Pubdate: Mon, 18 Apr 2016
Source: Marlborough Express (New Zealand)
Copyright: 2016 Independent Newspapers Limited


New Zealand's first medicinal cannabis charity is fundraising to 
provide patients with the unfunded drugs.

Medical Cannabis Awareness New Zealand (MCANZ) became a registered 
charity on Friday.

Co-ordinator Shane Le Brun said it had launched a fundraising 
campaign, initially to fund Sativex for 10 patients.

Sativex is the only approved cannabis-derived pharmaceutical 
available in New Zealand. The orally administered spray requires 
ministerial approval before it can be prescribed.

"Approximately 30 Kiwis now have active prescriptions for Sativex but 
MCANZ believes many more New Zealanders could benefit from this 
medication," Le Brun said.

The $1200 per month price tag was "a huge barrier", he said, with 
individual crowd-funding campaigns often needed to access Sativex.

Timaru 27-year-old Benjamin Tobin, who has suffered from epilepsy 
since he was aged 2, is among those hoping to receive funding from MCANZ.

His mother, Maria Tobin, said he was currently treated with Epilim 
and Phenobarbital, as well as several other seizure medications, 
while living in a fulltime care home.

"They affect his mood, his muscle co-ordination and he has tremors. 
All seizure medications do have their side-effects."

She said she had used her savings for the first month's supply of 
Sativex. She hoped to start treating her son next week.

"For your children you do anything," she said.

Ongoing treatment, without funding, would be expensive.

"We are hoping that not only will it help with the seizures, but also 
that his mood will be a bit more stable. We also hope his muscles 
will relax a bit, and then he will be willing to do a bit more 
physiotherapy, because it won't hurt as much any more."

Medical cannabis hit the headlines last year when Associate Health 
Minister Peter Dunne approved the use of Elixinol for Nelson teenager 
Alex Renton.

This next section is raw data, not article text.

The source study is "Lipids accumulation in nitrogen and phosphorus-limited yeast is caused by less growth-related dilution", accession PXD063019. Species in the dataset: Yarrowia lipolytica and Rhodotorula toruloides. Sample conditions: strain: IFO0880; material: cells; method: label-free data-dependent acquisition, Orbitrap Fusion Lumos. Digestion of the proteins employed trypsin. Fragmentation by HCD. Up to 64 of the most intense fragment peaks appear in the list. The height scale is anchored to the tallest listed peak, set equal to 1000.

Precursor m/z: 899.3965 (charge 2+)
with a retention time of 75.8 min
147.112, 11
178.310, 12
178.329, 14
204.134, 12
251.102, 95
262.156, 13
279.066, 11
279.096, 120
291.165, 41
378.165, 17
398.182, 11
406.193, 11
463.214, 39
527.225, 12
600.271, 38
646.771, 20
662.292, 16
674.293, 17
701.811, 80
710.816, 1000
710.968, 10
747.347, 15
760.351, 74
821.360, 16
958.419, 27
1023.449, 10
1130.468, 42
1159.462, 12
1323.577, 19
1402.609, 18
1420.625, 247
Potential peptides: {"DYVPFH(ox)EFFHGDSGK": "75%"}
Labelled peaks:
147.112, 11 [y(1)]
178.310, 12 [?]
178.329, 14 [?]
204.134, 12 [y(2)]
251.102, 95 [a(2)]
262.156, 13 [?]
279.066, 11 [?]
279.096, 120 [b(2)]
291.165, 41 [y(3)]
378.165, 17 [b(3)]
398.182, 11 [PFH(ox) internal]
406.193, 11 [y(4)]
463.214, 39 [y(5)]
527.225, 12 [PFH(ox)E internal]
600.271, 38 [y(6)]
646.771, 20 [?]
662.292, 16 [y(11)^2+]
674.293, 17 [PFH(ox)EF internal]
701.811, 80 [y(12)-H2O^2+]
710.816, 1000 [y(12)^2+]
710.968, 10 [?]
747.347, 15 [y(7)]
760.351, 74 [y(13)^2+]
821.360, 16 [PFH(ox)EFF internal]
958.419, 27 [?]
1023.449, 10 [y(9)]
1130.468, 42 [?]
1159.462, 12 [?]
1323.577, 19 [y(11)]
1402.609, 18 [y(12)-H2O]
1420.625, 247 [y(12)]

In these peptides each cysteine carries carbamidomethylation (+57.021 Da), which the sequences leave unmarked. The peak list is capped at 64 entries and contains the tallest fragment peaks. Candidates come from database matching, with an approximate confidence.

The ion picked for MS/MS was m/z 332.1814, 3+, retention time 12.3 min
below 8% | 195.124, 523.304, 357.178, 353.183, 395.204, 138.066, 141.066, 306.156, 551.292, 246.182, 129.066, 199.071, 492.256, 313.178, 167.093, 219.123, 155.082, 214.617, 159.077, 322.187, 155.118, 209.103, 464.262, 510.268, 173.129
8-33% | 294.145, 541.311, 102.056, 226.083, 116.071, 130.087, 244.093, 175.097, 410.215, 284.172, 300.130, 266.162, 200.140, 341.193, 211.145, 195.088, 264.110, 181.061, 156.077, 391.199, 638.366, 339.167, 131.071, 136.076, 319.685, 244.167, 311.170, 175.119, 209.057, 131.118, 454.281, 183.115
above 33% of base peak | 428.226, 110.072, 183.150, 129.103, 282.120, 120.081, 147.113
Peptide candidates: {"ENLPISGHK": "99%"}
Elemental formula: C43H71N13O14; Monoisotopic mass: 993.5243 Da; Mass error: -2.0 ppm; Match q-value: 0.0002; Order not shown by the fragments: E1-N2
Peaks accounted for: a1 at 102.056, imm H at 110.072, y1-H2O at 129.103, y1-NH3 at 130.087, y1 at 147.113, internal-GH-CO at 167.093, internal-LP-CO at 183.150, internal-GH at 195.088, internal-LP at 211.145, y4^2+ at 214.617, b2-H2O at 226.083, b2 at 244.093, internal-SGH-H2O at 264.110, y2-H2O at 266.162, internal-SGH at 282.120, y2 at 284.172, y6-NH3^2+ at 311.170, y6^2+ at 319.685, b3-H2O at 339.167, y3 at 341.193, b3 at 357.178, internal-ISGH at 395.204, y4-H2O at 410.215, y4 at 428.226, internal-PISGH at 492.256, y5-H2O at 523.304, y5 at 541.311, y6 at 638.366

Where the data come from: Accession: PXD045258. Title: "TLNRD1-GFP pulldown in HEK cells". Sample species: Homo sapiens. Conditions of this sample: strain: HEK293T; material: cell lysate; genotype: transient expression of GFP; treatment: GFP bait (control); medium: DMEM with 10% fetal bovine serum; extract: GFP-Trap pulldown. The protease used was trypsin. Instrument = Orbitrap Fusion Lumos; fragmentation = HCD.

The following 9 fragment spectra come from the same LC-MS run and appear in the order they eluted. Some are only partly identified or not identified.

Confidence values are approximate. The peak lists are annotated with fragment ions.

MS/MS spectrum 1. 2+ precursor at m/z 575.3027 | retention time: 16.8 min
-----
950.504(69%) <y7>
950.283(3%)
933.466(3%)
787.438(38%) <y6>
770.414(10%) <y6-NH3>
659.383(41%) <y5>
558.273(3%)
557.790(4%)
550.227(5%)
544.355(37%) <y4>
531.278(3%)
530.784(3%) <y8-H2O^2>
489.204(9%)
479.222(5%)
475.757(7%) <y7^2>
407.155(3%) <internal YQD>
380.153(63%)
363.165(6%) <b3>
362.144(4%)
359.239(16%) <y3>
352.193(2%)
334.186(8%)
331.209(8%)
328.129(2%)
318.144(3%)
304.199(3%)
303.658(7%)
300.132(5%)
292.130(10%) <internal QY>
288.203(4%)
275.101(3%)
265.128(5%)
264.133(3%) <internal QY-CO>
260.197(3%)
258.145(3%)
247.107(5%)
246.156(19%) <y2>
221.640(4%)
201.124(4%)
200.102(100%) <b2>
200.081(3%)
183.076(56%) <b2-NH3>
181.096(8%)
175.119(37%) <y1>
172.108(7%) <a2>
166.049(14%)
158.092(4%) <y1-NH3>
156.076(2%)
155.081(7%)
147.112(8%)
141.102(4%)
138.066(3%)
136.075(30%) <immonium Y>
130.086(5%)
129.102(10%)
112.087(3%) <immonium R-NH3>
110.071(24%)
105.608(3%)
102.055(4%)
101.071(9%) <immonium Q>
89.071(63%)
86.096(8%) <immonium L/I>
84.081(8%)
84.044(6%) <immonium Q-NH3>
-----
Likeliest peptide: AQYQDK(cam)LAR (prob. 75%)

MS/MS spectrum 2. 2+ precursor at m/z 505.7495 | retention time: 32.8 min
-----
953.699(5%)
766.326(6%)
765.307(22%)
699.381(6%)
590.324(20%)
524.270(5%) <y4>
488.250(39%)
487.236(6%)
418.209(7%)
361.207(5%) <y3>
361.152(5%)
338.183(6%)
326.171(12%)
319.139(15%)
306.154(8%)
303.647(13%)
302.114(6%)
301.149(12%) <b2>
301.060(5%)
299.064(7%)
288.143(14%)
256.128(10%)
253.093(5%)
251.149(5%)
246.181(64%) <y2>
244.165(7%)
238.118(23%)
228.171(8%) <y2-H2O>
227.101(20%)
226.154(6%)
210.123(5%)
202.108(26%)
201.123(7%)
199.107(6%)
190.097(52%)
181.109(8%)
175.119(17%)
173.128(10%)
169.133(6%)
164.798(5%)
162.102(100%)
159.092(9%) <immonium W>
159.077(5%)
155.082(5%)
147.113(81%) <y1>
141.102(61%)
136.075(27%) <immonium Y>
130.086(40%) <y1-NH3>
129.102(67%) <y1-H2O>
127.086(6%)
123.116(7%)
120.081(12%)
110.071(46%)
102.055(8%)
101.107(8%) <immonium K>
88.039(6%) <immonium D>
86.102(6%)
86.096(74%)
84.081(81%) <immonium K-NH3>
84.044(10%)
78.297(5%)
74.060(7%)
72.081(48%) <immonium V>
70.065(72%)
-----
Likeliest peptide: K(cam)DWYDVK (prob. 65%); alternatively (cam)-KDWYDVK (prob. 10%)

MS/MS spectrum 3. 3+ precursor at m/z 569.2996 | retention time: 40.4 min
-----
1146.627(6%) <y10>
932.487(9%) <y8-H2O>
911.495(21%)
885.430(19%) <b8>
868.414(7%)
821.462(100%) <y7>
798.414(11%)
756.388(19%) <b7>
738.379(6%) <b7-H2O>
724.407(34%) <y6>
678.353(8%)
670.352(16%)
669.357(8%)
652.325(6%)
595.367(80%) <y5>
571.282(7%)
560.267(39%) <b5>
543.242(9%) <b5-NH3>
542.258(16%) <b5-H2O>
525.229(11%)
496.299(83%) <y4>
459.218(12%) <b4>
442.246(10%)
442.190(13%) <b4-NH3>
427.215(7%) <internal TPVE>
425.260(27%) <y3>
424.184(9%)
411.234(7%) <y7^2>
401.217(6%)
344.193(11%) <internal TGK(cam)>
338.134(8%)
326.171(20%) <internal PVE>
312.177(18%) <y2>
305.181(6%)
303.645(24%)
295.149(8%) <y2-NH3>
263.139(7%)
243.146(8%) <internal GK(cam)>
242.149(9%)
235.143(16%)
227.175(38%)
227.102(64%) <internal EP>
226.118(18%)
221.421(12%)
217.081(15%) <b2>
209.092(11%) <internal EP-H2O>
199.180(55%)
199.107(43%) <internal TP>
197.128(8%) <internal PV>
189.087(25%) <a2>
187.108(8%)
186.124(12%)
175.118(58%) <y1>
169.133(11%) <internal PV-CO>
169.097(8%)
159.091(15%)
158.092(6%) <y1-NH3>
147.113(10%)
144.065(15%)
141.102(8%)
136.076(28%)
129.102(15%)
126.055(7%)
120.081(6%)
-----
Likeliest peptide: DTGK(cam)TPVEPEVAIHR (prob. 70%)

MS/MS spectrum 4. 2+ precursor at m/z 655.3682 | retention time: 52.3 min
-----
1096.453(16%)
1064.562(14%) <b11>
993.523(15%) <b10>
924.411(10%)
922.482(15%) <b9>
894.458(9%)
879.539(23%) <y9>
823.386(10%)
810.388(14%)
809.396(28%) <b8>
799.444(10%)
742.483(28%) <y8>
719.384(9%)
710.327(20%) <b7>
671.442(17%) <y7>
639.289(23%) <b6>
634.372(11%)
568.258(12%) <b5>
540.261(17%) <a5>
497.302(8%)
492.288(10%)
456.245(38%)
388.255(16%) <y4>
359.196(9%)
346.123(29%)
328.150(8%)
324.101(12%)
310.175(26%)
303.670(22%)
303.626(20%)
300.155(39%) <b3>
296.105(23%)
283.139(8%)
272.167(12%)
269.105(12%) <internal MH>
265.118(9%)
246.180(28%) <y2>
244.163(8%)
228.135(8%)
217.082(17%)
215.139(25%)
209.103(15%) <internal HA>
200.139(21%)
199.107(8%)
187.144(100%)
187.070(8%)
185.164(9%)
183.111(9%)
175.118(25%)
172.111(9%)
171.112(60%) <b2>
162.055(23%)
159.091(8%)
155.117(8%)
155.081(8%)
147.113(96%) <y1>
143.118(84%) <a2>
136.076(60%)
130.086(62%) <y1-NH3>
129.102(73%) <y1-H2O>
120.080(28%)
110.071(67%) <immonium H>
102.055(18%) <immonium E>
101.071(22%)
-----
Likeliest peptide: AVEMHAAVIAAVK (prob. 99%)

Last October, terminally ill CTU president Helen Kelly said she had 
bought cannabis oil on the black market for pain relief, and it was 
revealed last month that Martin Crowe and Paul Holmes also 
self-medicated with cannabis, both as an oil and in raw form.

MCANZ also wanted Kiwi medical professionals to be trained through 
The Medical Cannabis Institute, a United States-based course 
provider, and have it count towards their continued medical education 
credits, Le Brun said.

"Improving knowledge on medical cannabis would assist the profession 
to use current legal options for prescribing and requesting access to 
medical cannabis for their patients."

Paul Wieland, an anaesthetist, said training would be useful. He 
wanted to "make sure I am up to date with the current knowledge" 
about medical cannabis.

He said medicinal cannabis could be used for treating pain and 
post-operative nausea.

There was a burgeoning understanding among "the younger generations" 
in the medical profession, he said, but many feared discussing their 
knowledge, "mainly because of the stigma that is still surrounding cannabis".

"My colleagues know of my stance about cannabis but many feel, and me 
included, there is no good research out there because of how 
difficult it is to do proper studies," Wieland said.

"If you ever wanted to do a proper study, you have to jump through a 
lot of political hoops to do so, and that can get very expensive."

Fairfax NZ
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